First and foremost, I think, Atonement is an extraordinary character study of Briony Tallis, a young upper-middle-class, literary ingénue, whose moral failure at age thirteen, in 1935, has dire consequences for Robbie Turner – the son of the Tallis household maid, and lover of Briony’s older sister, Cecelia. How, or even whether, Briony can atone for her youthful crime, is the element of suspense that keeps us engrossed and pushes the narrative forward. It works. For certain, it is a highly suspenseful book, the twists and turns of which are thoroughly integral, not only to the plot, but to the structure, and also to the very style of presentation. Mostly, however, it is the psychology of this precocious child that is intriguing.
Of course, suspense is common in novels; without it we mostly wouldn’t bother, but McEwan distinguishes himself in this: Instead of the unlikely or improbable revelations and reversals of high melodrama, he develops the story by refreshingly subtle, sometimes surprising, and always believable motives and occasions for action. His attention to the details of how things actually work - psychologically and socially - provides him opportunities for revealing character, setting up scenes and developments, and echoing larger themes of the story all at once. (Examples abound: Briony's resentful treatment of Lola and the twins, Emily's vigil by the phone, and Cecelia's dressing room ordeal before the dinner, are all representative of a great talent.) The narrative flow from scene to scene, and character interactions were an especial pleasure. I often found myself marveling at an earlier detail fulfilling itself as a crucial consequence in the plot and thinking, yes, that’s how such things do happen! This talent goes a long way to securing credibility in a melodrama; and Atonement is, unabashedly, I think – we might even say deliberately - a melodrama.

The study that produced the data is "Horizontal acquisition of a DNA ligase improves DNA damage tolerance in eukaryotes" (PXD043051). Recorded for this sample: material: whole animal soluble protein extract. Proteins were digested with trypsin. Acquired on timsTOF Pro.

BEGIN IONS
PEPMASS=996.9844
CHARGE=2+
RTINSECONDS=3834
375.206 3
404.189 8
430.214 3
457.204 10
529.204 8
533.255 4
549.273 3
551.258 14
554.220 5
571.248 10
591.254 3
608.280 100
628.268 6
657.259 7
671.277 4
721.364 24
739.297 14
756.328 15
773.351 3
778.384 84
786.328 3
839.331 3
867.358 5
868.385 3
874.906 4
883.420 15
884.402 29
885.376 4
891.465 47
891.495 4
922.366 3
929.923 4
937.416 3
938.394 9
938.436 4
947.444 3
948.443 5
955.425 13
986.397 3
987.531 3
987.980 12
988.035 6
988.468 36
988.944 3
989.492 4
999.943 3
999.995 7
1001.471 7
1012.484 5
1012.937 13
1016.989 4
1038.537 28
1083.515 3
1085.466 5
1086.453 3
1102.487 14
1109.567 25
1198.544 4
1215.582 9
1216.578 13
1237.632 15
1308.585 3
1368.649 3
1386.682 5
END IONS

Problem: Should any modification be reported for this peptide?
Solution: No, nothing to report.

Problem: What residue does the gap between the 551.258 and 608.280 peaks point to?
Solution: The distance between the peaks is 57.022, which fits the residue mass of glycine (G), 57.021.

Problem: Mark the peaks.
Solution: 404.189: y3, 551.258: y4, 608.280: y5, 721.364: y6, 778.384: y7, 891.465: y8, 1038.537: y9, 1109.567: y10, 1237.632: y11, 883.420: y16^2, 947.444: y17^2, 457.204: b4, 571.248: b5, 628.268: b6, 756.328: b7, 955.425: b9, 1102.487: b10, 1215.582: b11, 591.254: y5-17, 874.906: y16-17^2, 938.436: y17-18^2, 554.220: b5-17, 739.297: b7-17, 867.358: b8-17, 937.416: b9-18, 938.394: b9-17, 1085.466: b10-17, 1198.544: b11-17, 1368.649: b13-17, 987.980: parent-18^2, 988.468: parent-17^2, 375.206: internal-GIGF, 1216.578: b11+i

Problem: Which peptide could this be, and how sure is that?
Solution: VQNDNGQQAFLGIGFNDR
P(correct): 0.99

Throughout the novel we are challenged, of course, to judge this young woman, this girl, this nurse, this would-be writer, by her actions, as they are informed by her intentions. And she admits her guilt. Only a very clever master could make this simple moral arithmetic a matter of profound consideration, but Ian McEwan has done that! For, Atonement is also a meditation on the hazardous complicity of gullibility. (To say more, here, about this very important point certainly would spoil the book for others. Damn!)
The story is told in three books: Book I revolves around a fateful night of homecoming and intended celebrations on the Tallis Estate in the summer of 1935; Book II takes us to the battle fields of northern France just after the outbreak of World War II, during the retreat of British forces to Dunkirk. And Book III takes us back to London, just after the emergency boat lift ('the miracle at Dunkirk"), to the hospital where Briony, now 18, in 1940, is a probationary nurse, preparing with the staff for the expected German invasion and the unexpected deluge of Dunkirk evacuees. These two sections (II and III) work surprisingly well, seamlessly really, to convey Briony’s sense of the enormity of her earlier moral failure –her sin. As I mentioned early on, there is, for us, a terrible sense of urgency about the issue of how, or even whether, she can atone for this failure, which is only heightened by the grim realities of the British retreat, of which Robbie is a part. The hospital scenes allow yet another level of realistic development and perspective on the moral crisis and Briony's evolving character.
The depiction of this theme, the tragedy at Dunkirk and the hospital nurses’ first encounter with the horrors of war, is as brilliant and well executed an example of war story narration as anything I have read in a long while. In these sections (Books II and III) especially, there is a level of feeling and identification that is as surprising as it is almost palpable. The writing is just great(!), even while we wonder . . .
In spite of some occasional but obvious editorializing, some over-writing of passages and a mock-heroic tone in Book I that was initially very off-putting, I would still say Atonement is a tightly controlled work of Art. With elements of suburban idyll, class-based historical melodrama, and gritty war time realism, it risks a lot on this stylistic chowder and wins the bet. McEwan makes the various modes of narration serve the basic story of Briony's idea of, and attempt at, redemption(?). Though there is a definite confusion of "voices" at various points in the course of the narrative - especially near the beginning - I would encourage readers to go on, to suspend disbelief a little longer than they might otherwise deem wise or acceptable. (This is the new aesthetic, after all.) The narrative equivocation is an intentional device, I think, and the ultimate payoff is worth the indulgence, even while we wonder . . .